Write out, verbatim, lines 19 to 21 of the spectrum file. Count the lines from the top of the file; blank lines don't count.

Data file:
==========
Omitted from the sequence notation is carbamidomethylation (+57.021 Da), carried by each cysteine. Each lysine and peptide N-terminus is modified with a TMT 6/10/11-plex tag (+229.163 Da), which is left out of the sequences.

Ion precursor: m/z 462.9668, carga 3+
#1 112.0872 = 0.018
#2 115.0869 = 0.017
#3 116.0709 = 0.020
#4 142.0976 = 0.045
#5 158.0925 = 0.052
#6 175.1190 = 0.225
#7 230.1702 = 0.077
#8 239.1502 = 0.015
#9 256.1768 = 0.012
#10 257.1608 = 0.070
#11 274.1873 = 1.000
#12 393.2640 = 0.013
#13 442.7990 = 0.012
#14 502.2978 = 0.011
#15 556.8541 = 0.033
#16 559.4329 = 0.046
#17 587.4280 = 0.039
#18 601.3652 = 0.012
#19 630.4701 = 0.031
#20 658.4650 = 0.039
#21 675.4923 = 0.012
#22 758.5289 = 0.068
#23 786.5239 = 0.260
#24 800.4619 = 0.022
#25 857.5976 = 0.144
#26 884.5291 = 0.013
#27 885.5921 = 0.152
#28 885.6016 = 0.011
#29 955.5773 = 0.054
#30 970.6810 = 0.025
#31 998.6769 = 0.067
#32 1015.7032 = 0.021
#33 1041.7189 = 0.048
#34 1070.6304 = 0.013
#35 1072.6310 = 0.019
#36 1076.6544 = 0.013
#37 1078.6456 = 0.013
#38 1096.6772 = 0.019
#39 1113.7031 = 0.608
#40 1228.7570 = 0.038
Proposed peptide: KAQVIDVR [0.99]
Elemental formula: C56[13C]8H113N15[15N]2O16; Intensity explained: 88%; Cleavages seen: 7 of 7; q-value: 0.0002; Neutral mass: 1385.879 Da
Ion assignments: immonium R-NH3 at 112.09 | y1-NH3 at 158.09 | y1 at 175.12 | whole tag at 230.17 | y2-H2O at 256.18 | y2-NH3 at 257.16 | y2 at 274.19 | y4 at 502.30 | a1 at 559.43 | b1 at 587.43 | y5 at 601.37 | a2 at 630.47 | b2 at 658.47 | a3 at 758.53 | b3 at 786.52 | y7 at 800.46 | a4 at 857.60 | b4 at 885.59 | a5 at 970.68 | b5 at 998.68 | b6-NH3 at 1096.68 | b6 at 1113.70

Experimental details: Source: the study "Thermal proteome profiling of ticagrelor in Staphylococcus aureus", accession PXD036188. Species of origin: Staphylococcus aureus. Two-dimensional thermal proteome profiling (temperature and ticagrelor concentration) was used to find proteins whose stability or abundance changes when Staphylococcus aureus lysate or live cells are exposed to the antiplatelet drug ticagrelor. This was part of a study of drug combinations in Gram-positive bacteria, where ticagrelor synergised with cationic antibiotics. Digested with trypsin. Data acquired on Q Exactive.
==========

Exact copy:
#17 587.4280 = 0.039
#18 601.3652 = 0.012
#19 630.4701 = 0.031